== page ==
Speculative Everything by Anthony Dunne and Fiona Raby
Designers Dunne and Raby have been doing various forms of not-simply-market-driven-problem-solving “design” for many years and under a number of descriptive terms. This book aims to define a new term for what they do, which they want to call “Speculative Design”. They seek to distinguish their activity from other similar concepts, including “design fiction” and various forms of “critical” design.
Speculative Design, they tell us, aims not to “fiddle” with the world out there but to fiddle with “the ideas and attitudes in our heads that shape the world out there.” (p. 2) This, of course, shades into the practices of fiction and the motives of utopian politics, among other things, which is why much of the book is about how Speculative Design should be different than these other imaginative work.
Specifically, Speculative Design is “[n]ot trying to predict the future, but in using design to open al sorts of possibilities that can be discussed, debated, and used collectively to define a preferable future” (p. 6)
They see this enterprise as important because, “[w]e believe that by speculating more, at all levels of society, and exploring alternative scenarios, reality will become more malleable” (p. 6)The key move is, of course, to “step away from industrial production and the marketplace” (p. 11)
Speculative Design grew out of ‘critical design” and related concepts, which is “critical thought translated into materiality, it is about thinking through design rather than through words” (p. 35)
The products of speculative design resemble theater and film props, presenting material artifacts of an imagined world. However, “[v’iewers have different expectations for design than they do for film.” (p. 131) Film props must be legible – they must refer to reality, often in cliché. Design speculation shouldn’t. They are more difficult to read, because the viewer has to actively imagine the world.
“One way of considering the fictional objects of speculative design is as props for nonexistent films. On encountering the object, the viewer imagines his or her own version of the film world the object belongs to.” p 89
Props for movies that don’t exist. That’s a pretty good description.
Much of the book consists of examples that illustrate and exemplify products of Speculative Design, and help distinguish it from other art forms and design. Some of these designs are incomprehesible (an image of an object that is mainly conceptual…), but some are truly fascinating, catching the imagination even in the dilute and indirect form of a 2D image.
The discussions of related enterprises, such as design fiction, critical design, science museums, and story telling are an interesting, if brief, survey. They draw some connections and give some perspectives that might not occur in other contexts. I hadn’t thought about science museums as forms of fiction, for example.
The last chapter explains the meaning of the books title: Dunne and Raby are not interested in creating some objects that suggest and imagined world, they are interested in everyone imagining better worlds. Not just speculative design, but speculative everything.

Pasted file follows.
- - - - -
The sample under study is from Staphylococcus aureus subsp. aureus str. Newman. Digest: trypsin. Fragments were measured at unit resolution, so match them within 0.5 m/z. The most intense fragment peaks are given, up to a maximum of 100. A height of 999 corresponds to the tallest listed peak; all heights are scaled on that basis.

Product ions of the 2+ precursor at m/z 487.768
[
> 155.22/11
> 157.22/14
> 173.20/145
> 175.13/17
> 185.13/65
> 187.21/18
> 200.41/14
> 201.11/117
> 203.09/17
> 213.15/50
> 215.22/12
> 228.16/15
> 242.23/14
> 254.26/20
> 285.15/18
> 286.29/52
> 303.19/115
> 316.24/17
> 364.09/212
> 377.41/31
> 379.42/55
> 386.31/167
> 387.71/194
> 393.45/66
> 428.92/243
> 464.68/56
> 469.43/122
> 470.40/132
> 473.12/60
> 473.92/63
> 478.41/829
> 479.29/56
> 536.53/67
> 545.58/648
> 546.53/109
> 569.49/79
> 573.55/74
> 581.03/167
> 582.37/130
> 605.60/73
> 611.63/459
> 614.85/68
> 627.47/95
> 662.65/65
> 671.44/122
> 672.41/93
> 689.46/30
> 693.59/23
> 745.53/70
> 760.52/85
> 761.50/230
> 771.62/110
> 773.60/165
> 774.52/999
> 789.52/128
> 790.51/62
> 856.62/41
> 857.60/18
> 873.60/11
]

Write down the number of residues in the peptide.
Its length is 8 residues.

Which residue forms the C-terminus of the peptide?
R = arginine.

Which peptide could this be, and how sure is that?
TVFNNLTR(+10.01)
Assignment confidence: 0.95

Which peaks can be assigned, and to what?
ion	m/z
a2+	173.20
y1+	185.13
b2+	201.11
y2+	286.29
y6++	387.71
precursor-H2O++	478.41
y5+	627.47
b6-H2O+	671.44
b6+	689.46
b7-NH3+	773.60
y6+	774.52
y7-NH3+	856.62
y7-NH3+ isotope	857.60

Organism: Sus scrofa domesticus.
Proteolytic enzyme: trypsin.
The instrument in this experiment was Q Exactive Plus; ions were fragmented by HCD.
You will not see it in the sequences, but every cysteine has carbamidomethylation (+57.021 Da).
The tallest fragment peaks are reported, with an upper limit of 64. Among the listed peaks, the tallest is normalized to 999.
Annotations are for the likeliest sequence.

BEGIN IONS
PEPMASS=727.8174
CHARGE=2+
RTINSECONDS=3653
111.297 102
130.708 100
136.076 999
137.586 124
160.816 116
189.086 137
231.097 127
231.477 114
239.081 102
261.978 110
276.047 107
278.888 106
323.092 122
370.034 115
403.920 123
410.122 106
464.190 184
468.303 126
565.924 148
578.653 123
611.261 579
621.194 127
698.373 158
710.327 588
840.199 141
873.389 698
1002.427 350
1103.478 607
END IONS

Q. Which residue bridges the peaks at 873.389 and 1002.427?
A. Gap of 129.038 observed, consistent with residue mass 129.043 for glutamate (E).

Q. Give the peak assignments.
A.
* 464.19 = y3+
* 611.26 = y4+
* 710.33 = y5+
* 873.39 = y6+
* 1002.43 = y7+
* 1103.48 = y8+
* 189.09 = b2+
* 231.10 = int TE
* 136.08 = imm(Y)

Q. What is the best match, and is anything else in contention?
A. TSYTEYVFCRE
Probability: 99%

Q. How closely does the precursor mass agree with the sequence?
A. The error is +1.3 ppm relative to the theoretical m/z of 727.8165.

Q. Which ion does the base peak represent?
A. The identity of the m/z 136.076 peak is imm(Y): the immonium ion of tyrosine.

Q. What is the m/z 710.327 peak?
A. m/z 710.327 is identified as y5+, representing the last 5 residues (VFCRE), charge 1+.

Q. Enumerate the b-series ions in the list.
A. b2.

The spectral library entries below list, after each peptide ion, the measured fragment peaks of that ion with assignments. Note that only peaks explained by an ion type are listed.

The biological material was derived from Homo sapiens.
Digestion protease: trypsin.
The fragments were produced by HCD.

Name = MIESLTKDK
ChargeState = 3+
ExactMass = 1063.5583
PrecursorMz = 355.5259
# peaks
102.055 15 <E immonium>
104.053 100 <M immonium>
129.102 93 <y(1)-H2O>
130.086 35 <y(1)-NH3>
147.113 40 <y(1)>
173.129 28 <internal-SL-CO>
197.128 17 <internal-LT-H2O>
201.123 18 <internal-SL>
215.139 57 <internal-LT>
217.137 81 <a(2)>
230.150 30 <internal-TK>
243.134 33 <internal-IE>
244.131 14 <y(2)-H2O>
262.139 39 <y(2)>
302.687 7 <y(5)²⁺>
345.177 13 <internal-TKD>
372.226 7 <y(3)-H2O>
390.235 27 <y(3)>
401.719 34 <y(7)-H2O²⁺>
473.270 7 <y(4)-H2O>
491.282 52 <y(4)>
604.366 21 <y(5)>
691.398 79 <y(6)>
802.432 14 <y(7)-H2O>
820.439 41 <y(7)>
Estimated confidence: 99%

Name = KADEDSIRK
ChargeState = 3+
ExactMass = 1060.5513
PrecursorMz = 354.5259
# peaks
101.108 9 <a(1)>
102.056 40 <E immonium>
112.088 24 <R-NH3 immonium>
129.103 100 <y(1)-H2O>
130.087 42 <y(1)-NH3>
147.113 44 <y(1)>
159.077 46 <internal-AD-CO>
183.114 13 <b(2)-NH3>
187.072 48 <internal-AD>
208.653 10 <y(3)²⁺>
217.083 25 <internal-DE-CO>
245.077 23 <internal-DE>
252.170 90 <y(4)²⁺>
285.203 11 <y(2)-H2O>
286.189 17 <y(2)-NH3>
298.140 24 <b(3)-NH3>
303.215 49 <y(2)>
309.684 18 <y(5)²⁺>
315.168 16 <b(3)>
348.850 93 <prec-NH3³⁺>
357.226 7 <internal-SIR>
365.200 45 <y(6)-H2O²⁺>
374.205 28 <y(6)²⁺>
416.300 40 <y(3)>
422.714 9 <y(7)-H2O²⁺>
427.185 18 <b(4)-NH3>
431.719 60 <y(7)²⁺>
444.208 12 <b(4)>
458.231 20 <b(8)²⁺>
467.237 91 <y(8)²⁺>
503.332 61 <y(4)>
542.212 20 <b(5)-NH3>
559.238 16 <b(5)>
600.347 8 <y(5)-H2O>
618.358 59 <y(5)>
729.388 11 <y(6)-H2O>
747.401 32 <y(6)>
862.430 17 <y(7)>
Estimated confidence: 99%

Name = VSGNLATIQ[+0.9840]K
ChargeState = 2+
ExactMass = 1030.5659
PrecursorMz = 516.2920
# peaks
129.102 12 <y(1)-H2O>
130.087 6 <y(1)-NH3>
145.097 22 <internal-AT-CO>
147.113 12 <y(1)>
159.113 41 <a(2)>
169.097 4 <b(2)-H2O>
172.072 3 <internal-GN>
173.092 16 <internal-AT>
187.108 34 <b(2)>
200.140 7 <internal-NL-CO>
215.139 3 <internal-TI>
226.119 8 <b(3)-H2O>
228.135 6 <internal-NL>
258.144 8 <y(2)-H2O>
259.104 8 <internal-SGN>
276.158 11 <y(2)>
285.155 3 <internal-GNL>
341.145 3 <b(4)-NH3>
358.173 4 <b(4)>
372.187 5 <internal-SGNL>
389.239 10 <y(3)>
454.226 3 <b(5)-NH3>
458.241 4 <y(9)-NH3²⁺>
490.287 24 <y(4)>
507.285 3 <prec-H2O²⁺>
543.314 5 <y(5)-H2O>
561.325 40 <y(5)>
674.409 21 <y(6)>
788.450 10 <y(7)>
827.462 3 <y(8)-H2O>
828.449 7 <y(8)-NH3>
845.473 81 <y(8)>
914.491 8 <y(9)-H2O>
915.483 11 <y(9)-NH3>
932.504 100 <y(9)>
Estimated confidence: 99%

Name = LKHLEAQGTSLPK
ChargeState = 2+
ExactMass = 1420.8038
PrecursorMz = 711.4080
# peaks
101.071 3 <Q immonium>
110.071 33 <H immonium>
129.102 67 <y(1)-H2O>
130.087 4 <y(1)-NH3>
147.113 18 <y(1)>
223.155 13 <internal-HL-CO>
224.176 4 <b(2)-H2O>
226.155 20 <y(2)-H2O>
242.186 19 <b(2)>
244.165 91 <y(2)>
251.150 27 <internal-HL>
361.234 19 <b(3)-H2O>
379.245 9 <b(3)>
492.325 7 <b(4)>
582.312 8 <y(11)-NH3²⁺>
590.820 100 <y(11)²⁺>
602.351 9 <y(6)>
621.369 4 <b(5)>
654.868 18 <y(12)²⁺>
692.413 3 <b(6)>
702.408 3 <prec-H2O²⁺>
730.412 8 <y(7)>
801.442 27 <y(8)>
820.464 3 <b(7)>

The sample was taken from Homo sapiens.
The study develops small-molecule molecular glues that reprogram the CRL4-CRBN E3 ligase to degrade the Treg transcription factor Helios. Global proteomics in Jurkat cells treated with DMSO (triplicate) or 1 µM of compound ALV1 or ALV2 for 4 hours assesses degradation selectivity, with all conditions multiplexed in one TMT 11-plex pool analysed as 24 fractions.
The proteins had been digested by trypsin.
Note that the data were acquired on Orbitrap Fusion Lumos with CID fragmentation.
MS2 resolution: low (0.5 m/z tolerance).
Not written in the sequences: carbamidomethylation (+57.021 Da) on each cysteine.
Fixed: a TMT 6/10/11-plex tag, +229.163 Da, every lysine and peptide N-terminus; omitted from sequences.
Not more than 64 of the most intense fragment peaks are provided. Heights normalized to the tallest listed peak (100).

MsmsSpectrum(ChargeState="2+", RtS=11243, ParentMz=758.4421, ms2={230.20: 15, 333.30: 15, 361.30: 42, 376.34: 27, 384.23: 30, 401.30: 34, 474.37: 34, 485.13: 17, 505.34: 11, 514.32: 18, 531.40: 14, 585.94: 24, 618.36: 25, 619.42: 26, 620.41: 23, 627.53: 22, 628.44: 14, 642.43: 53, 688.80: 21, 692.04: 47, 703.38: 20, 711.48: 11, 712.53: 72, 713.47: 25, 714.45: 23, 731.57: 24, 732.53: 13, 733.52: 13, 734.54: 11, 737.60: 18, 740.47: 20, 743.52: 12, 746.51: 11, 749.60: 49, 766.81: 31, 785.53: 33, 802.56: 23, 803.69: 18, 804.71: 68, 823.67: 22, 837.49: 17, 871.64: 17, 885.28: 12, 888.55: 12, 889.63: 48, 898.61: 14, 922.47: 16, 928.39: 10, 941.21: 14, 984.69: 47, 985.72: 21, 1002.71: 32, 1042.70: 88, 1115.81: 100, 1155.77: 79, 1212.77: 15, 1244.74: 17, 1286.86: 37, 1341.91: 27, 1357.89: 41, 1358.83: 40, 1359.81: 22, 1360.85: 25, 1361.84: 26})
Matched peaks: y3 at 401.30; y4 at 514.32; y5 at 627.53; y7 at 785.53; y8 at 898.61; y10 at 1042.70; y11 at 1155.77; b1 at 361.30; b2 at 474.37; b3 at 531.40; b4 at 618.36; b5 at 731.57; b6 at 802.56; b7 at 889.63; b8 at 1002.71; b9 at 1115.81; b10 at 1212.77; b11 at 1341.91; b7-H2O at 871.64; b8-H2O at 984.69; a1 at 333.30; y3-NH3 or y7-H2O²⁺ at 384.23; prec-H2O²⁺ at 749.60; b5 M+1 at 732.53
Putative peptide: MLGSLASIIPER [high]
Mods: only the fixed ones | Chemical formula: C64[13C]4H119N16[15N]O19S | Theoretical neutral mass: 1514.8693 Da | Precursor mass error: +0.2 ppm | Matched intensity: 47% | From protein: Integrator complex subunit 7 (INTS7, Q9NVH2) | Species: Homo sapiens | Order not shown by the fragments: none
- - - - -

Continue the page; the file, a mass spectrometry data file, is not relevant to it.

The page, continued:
As a life-long, continuous, imaginer, I certainly endorse this goal! But whether their speculative design objects are an effective way to do this is not so clear to me.
I was a bit concerned with the rather shallow ideological bent of this chapter. I’m sure I generally agree with many of the political, social, and economic points Dunne and Raby advocate, it was disturbing to see them taken as granted as the only possible goals for art or serious thought. This is not argument, it is simple minded propaganda.
The problem, of course, is that these tools work for everybody—and against everybody. The notion that somehow “speculative everything” will advance only or even primarily the progressive goals they espouse is surely false. For that matter, some of their examples of Speculative Design could easily cut all directions. Remember, the “nonexistent movie” that people construct in their head could easily be “Mad Max” or even “Birth of a Nation”.
As to their preposterous notion that to solve big problems (a) we need more speculation and (b) calling up imagination and dreams will advance progressive change. A shallow glance at the Internet and media will quickly reveal that there is a surfeit of imagination on all fronts, and precious little critical filtering. Worse, many of the most dangerous and regressive developments are driven by deeply irrational dreams. Dunne and Raby need look no farther than their own city for examples: highly imaginative world views that justify racial and religious hatred, wildly “speculative” dreams about “Europe”, and so on.
Is more speculation, however interesting, what we need? And how should we deal with “bad” Speculative Design, that people imagine to be props from a horror movie that hasn’t been made-yet.
Overall, this is an interesting book, with some challenging ideas. I remain skeptical that their projects communicate as well as they hope, or that they are effective catalysts for positive change in either thought or action. I certainly endorse the need to think freely and imaginatively. But that must always be tied to the filter of rational thought; and always, always mitigated by the soft charity of simple human kindness.
(Thanks to interlibrary loan from Southern Illinois University, Carbondale.)
- Dunne, Anthony and Fiona Raby, Speculative Everything, Cambridge, The MIT Press, 2013.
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